2019 saw the resolution of several high-profile whistleblower lawsuits against global giants like JPMorgan, Walgreens, and Reckitt. Let’s take a look at nine of the most significant United States whistleblower cases that came to a close in 2019.
Courts awarded a portion of a $700 million settlement to multiple whistleblowers for exposing the False Claims Act violations perpetrated by Reckitt. Reckitt was accused of illegally marketing and selling its opioid addiction treatment drug Suboxone.
This $700 million payout was part of a $1.4 billion global settlement for one of their subsidiary’s claims that the drug was less abusable than others. Investigations also uncovered that the subsidiary, Invidior, was steering patients towards particular doctors who had a history of over-prescribing Suboxone and other opioids to patients who didn’t need them.
Courts awarded two anonymous whistleblowers $50 million for exposing JP Morgan’s fraudulent activities. The employees worked closely with the bank’s higher-ups and called out the entity for investing client money into its own mutual and hedge funds.
These activities jeopardized their clients’ well-being. The U.S. Securities and Exchange Commission (SEC) investigated the claims and found enough evidence of wrongdoing to justify the $50 million settlement. All the while, the whistleblowers’ identities remained anonymous in compliance with the SEC’s confidentiality provisions.
Walgreens had to pay $209.2 million to resolve allegations that it was dispensing insulin pens to Medicare and Medicaid beneficiaries who did not need the pens. The company programmed its management software to block pharmacists from selling anything less than a whole box of insulin pens to customers. Adam Rahimi and Christopher Schulte were the two whistleblowers awarded the money for the whistleblower claim they filed under the False Claims Act.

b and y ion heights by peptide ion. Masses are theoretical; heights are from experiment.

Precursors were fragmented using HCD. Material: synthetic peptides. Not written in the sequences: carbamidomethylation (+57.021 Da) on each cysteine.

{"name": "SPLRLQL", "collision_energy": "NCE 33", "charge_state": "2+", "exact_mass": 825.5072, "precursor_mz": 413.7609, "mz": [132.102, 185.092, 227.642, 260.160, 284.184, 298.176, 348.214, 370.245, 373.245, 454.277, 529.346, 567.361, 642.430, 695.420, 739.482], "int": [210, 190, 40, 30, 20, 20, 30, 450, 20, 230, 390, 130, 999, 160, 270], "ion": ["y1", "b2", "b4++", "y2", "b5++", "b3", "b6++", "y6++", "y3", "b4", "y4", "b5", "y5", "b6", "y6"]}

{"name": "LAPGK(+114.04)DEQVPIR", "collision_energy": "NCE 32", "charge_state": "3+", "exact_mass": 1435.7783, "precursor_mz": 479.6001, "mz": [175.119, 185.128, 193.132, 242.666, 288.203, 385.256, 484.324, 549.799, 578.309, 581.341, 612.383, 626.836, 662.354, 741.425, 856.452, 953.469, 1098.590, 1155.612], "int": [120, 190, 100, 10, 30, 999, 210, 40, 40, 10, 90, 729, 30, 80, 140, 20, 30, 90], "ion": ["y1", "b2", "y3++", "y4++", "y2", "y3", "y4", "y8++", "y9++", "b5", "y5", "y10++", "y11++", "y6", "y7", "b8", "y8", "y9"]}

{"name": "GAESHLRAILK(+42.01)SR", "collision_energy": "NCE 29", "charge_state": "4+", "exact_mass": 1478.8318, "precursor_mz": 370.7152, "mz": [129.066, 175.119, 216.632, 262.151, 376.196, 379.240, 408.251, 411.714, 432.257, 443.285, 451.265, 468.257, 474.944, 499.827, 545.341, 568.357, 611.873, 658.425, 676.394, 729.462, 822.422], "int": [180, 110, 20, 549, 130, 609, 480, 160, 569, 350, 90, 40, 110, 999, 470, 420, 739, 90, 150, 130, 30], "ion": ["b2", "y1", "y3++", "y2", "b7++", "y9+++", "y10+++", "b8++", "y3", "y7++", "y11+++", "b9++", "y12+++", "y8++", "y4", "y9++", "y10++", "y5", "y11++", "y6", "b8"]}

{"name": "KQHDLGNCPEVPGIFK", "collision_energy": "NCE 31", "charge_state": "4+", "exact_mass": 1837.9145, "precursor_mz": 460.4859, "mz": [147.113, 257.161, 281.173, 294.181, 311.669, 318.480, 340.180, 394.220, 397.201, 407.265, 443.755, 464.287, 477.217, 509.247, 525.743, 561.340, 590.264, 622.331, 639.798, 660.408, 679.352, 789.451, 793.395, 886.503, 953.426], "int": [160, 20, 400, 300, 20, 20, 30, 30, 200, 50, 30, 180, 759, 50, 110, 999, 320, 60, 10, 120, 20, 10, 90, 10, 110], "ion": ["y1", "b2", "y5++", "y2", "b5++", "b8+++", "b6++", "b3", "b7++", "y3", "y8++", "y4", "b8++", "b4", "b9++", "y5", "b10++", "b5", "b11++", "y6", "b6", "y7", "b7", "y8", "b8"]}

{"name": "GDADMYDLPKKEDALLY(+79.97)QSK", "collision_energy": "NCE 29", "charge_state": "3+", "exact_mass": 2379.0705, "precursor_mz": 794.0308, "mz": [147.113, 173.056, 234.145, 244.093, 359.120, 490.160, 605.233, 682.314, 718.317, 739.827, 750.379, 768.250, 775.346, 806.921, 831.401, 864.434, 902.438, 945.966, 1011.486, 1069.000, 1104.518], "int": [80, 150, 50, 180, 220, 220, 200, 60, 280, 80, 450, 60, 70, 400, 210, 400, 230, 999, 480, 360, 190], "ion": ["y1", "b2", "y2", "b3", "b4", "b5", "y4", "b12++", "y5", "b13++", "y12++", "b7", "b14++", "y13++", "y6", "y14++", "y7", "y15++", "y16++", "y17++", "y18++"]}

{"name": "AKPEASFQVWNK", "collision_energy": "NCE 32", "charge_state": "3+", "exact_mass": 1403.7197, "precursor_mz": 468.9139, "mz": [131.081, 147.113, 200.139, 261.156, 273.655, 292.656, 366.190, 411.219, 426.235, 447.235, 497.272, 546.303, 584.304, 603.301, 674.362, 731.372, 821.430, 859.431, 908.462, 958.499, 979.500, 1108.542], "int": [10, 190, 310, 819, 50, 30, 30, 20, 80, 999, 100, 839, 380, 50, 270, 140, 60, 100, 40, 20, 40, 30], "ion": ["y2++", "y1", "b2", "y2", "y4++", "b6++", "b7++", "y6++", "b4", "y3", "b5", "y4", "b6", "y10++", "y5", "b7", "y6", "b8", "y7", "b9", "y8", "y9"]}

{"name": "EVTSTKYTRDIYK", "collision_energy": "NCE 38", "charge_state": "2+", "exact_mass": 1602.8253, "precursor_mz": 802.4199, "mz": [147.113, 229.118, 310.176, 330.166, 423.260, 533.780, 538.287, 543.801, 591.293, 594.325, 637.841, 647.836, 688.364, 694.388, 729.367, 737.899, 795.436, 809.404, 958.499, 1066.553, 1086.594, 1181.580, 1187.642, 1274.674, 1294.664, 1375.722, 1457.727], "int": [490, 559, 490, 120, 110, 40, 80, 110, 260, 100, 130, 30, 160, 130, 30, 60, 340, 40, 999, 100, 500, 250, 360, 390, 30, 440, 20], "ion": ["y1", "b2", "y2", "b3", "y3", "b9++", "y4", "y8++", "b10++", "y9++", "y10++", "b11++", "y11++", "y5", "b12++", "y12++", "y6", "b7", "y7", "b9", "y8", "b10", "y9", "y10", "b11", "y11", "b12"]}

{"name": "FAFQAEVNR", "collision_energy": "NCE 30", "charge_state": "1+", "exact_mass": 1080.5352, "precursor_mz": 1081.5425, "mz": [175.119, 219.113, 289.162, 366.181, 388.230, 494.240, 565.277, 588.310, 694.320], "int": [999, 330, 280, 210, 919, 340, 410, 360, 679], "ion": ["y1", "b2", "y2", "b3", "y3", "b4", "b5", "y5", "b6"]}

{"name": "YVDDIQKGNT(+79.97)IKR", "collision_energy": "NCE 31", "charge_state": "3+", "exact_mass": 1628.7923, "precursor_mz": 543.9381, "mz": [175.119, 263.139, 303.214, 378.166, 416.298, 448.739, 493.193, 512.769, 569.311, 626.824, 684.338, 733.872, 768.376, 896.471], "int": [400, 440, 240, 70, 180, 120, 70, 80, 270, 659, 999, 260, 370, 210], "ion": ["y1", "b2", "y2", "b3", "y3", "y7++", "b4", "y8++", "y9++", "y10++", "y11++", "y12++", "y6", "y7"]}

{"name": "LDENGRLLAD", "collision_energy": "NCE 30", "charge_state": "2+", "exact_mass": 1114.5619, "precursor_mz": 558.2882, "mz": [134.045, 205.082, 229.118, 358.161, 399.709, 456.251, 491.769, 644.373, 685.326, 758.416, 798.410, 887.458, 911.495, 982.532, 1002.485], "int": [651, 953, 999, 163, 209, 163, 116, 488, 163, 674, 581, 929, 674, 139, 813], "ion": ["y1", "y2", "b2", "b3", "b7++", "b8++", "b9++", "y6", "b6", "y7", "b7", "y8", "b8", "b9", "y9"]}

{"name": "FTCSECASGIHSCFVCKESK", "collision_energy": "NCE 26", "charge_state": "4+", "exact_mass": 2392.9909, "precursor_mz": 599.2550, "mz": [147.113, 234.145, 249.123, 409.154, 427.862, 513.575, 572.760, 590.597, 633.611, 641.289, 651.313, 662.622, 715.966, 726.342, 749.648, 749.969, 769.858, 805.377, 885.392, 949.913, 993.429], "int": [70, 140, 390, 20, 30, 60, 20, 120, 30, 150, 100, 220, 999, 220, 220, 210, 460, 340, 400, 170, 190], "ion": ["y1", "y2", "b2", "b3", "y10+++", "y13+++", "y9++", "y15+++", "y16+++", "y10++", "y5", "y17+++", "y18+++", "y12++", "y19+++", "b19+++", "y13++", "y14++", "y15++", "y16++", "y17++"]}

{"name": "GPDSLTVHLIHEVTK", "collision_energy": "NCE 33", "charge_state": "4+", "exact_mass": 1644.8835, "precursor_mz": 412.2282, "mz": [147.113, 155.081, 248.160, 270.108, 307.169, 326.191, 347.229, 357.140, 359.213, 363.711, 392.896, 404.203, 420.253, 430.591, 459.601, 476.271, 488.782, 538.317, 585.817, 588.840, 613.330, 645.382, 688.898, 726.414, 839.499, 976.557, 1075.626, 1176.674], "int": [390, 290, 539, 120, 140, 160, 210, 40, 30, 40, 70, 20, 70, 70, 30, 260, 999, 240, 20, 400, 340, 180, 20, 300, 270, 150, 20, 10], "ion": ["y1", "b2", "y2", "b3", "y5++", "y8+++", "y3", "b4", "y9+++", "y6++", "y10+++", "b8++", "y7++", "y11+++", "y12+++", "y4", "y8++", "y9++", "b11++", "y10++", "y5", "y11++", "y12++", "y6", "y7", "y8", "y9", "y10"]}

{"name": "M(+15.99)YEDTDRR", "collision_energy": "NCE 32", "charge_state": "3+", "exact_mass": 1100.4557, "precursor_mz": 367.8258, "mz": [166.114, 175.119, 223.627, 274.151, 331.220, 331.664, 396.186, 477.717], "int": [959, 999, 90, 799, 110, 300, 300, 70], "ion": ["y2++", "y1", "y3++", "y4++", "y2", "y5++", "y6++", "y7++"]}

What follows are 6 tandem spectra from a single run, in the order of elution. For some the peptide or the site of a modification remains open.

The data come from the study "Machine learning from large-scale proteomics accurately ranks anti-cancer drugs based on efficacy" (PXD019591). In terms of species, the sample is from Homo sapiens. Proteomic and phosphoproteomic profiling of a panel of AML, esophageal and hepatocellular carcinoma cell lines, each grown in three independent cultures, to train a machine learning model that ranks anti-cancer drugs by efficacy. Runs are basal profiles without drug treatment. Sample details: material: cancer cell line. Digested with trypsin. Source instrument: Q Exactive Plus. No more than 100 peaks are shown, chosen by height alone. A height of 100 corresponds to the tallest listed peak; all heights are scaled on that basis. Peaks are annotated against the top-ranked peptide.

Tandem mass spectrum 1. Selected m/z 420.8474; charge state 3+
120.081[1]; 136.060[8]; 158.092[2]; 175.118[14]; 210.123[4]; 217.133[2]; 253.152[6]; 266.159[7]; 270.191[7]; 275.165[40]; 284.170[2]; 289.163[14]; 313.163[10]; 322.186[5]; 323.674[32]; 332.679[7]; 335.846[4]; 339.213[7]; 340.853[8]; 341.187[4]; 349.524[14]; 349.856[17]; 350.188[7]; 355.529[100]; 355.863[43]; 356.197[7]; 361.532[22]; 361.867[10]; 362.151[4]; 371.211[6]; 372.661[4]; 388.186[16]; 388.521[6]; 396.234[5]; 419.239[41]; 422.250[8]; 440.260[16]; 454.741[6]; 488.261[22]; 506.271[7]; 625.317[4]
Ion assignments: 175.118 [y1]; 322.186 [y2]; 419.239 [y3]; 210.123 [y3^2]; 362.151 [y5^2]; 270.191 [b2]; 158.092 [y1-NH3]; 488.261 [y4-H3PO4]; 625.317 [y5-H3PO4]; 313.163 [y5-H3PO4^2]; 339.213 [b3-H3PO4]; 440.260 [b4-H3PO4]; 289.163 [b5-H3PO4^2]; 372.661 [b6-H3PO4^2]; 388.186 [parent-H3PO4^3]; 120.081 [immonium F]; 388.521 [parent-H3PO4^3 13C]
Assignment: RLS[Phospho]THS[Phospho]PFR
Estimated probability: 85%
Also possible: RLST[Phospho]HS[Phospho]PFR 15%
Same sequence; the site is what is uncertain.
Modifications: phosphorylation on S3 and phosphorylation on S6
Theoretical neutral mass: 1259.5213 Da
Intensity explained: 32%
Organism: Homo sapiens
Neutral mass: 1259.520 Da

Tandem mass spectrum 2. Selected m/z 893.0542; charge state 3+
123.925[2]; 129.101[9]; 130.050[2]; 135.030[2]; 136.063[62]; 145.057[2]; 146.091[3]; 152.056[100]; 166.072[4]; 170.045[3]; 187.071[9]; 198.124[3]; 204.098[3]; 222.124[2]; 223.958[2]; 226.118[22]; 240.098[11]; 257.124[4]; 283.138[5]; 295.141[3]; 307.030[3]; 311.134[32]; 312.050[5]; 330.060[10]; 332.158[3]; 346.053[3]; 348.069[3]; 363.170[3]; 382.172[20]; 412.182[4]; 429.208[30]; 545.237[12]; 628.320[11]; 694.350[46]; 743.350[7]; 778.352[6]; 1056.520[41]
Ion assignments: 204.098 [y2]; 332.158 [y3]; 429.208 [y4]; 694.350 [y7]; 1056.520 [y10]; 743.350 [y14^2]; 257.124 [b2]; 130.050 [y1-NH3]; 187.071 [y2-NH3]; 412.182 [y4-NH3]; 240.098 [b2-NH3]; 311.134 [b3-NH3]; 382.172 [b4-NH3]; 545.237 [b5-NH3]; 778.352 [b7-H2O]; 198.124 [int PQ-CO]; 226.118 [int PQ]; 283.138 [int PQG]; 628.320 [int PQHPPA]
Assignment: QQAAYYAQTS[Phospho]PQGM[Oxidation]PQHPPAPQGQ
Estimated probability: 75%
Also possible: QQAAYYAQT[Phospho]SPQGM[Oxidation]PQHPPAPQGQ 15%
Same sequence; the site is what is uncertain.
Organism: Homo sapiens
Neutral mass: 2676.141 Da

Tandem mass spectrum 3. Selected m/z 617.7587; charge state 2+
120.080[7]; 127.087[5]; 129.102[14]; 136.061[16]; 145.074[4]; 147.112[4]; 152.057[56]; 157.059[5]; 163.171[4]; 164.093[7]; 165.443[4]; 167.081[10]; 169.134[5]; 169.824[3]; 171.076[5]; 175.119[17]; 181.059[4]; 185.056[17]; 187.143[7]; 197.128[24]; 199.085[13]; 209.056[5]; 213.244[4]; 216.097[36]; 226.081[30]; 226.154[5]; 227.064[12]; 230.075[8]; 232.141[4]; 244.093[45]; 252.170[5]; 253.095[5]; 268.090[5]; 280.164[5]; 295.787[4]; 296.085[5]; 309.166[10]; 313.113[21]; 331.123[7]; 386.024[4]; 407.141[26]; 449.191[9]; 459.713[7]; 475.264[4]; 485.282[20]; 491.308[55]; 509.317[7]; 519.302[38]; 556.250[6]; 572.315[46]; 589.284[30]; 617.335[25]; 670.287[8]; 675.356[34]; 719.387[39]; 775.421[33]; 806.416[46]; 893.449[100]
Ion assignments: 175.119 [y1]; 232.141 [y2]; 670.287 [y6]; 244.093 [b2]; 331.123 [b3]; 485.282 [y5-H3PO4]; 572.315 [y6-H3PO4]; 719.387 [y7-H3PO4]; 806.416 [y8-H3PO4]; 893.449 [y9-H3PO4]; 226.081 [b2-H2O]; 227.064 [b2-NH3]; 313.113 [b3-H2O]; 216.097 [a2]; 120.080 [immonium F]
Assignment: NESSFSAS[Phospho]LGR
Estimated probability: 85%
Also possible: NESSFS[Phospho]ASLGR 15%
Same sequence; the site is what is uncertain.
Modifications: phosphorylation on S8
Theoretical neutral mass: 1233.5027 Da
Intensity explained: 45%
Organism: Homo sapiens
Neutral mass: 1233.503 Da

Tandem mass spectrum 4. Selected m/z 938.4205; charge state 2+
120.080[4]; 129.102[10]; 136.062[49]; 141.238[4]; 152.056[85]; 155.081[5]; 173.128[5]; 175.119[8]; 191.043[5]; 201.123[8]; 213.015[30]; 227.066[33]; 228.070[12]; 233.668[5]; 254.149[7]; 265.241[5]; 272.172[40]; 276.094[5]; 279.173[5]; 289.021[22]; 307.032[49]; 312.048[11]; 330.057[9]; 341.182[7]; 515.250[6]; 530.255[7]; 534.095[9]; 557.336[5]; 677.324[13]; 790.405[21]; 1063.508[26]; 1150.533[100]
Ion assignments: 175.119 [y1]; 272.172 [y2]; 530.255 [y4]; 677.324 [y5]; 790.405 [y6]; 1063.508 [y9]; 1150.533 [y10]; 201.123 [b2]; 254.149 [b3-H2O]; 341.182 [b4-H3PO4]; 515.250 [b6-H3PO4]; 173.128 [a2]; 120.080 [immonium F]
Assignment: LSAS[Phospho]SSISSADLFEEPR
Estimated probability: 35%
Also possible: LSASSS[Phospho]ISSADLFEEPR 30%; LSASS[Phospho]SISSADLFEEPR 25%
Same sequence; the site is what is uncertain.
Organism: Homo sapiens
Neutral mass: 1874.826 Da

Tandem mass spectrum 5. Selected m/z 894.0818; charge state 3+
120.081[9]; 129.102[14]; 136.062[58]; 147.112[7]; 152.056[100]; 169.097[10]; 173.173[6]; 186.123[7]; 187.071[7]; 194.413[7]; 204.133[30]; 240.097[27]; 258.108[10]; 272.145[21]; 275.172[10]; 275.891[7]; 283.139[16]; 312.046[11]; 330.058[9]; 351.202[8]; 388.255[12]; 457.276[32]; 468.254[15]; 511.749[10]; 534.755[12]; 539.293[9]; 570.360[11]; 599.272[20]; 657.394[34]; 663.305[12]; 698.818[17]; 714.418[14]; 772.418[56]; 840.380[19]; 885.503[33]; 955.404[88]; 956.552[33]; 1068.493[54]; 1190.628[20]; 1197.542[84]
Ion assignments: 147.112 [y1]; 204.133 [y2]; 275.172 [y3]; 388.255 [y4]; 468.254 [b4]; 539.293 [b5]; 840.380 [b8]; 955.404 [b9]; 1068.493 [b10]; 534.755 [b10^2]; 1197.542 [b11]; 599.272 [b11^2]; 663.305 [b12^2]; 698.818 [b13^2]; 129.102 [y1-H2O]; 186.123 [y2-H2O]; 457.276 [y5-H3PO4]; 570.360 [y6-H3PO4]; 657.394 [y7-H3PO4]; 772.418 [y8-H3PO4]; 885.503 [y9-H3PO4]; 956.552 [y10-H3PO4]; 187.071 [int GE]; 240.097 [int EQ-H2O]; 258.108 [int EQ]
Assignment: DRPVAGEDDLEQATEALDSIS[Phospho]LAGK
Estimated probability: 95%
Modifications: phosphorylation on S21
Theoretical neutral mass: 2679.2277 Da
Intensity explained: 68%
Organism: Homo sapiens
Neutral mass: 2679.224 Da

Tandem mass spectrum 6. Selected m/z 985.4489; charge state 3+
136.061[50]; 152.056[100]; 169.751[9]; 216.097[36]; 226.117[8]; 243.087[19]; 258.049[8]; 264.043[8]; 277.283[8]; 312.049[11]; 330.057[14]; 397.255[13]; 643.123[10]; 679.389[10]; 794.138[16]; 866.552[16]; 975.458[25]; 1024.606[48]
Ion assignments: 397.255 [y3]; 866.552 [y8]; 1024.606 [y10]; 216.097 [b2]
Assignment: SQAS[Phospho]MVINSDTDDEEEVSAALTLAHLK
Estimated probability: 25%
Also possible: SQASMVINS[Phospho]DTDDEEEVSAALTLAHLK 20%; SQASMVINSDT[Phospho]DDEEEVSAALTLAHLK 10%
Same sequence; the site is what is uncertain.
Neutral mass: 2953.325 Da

Duke University employee Joseph Thomas exposed the university, claiming they submitted falsified empirical research work to receive federal grants from the National Institutes of Health (NIH) and the Environmental Protection Agency (EPA). The settlement of $112.5 million made up for the claim, out of which $33.75 million was paid to Joseph Thomas, sending a stern message to the academic community to refrain from such fraudulent practices.
Several whistleblowers sued Insys Therapeutics for $225 million under the False Claims Act. Insys Therapeutics was falsely marketing the Subsys drug through speaker programs with licensed practitioners endorsing the drug and prescribing it to patients who did not need it.
The program rewarded practitioners for increasing prescription Subsys and even offered jobs for their relatives and friends, lavish dinners parties, and more. Five lawsuits were filed against the firm with $195 million in payouts for settlements against the violation under the False Claims Act.
Encompass Health, a pioneer in patient rehabilitation facilities, was accused of exploiting terminally ill patients. Three whistleblowers exposed the organization for falsely diagnosing patients and compromising the health and well-being of disabled ones.